The damage done to banks balance sheets is unknown, so that the production of audited accounts becomes a huge problem. They have to be cautious. But they also have to maintain confidence, and they are under pressure to lend again to reduce the effect of recession.
If bank lending was the cause of inflation, we would by now have huge inflation. But we can see that, provided there is belief in repayment, no inflation arises from lending as such. In fact, M4 is known to be reducing as new lending is restricted, and old loans are repaid.
So, we can deduce that the process of Quantitative Easing will not of itself cause inflation.
Government expenditure is met from two sources, taxation and borrowing. Both of these use existing money balances, so inflation is kept to a minimum. We can distinguish two types of causes of inflation, physical and subtle. I believe the system we have protects us from the first fairly well. There may be some leakages, for example the government uses Treasury bills to cover short term cash flow differences. Are these all subsumed into borrowing from the public?
Subtle inflation is much more difficult. This is to do with our valuation of money. If enough of us were worried about inflation and bought assets as a store of value (antiques?) then the price of antiques would rise, and the value of money would fall. So this is why the authorities have to be so careful with confidence.
After all, money is not wealth, it is only a token of indebtedness. I like the definition "money is the nothing you get for something before you can get anything".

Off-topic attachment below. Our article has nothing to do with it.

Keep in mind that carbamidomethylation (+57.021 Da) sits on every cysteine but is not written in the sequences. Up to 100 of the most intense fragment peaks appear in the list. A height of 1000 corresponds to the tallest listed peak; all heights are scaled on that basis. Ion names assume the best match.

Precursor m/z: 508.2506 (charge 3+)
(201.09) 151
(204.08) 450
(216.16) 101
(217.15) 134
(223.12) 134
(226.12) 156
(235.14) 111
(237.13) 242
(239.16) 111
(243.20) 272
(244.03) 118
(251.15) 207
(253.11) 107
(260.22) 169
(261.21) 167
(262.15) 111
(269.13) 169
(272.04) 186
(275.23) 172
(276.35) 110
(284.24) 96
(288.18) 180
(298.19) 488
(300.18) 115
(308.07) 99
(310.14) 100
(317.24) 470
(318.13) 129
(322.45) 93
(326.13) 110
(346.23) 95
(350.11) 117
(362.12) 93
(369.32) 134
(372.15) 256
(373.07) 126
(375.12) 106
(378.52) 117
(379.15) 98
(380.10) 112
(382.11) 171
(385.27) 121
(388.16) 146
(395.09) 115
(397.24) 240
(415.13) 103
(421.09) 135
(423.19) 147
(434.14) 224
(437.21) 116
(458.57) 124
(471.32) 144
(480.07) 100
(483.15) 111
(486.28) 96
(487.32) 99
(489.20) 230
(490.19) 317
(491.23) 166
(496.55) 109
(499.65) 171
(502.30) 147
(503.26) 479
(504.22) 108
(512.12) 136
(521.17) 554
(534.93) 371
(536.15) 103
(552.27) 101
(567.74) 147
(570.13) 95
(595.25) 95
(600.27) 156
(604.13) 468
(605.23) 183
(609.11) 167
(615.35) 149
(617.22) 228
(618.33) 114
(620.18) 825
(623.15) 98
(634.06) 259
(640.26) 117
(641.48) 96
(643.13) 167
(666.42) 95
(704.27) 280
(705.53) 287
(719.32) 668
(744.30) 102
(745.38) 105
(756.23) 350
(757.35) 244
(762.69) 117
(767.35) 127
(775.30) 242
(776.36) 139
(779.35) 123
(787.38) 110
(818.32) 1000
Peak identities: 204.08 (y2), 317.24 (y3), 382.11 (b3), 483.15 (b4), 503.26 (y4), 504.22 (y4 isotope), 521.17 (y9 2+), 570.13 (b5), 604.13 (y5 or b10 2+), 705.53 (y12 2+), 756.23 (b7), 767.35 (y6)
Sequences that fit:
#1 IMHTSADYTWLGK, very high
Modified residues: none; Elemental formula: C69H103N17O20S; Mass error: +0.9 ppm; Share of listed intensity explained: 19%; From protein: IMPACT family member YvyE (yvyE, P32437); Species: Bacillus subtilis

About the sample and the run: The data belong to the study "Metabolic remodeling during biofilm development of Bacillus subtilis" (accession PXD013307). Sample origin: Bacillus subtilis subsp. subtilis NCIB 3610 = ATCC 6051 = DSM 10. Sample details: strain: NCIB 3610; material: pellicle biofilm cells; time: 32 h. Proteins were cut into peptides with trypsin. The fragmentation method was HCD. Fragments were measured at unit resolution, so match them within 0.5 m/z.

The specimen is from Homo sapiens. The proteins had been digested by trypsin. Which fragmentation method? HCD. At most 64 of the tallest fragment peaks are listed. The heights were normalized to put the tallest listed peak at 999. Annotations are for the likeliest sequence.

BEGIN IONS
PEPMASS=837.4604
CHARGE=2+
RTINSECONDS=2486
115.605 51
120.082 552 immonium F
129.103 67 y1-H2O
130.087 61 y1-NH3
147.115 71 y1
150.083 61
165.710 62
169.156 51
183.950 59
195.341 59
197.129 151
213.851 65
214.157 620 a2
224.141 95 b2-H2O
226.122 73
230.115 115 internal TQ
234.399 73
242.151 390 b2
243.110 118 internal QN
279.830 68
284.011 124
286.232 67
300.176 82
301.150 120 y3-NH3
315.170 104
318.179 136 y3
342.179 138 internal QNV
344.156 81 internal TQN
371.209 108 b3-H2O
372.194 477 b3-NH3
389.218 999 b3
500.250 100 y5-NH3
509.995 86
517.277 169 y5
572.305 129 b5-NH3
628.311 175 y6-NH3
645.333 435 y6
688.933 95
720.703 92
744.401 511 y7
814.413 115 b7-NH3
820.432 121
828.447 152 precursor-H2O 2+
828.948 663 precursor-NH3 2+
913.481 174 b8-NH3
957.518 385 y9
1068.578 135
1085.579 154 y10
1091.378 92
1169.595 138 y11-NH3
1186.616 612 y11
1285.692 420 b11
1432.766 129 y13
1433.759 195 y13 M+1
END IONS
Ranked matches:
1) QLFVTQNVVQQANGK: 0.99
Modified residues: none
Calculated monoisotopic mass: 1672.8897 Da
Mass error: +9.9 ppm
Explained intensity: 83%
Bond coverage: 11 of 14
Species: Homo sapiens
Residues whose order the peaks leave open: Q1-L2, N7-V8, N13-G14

If a change in the law is required, I believe it should be made illegal for a lender to sell a debt. I would allow him to insure, but responsibility for collection rests with the original lender. This would protect from the confusion caused by the marketing of sub-prime debt to unsuspecting counter parties. It would also allow banker to be paid by reference to repayments rather than new loans.
So, perhaps we can deduce that Quantitative Easing is unlikely to cause physical inflation. However, the very uncertainty may cause inflation by subtle means.
Henry Law comments...
In my view the main inflationary risk is related to the level of government debt and falling tax revenues. The difficulty facing a government in such circumstances is that the substantial tax rise needed to pay off debt will kick the economy back into recession just as soon as it starts to revive, - unless the extra revenue needed were to be raised through land value taxation. Alone of all taxes, LVT can be expected to have a stimulatory effect on the economy. Unfortunately, substantial LVT is not on the agenda of any political party likely to form the next UK government and so we can expect both prolonged recession and a temptation to inflate the debt away as happened in the 1970s.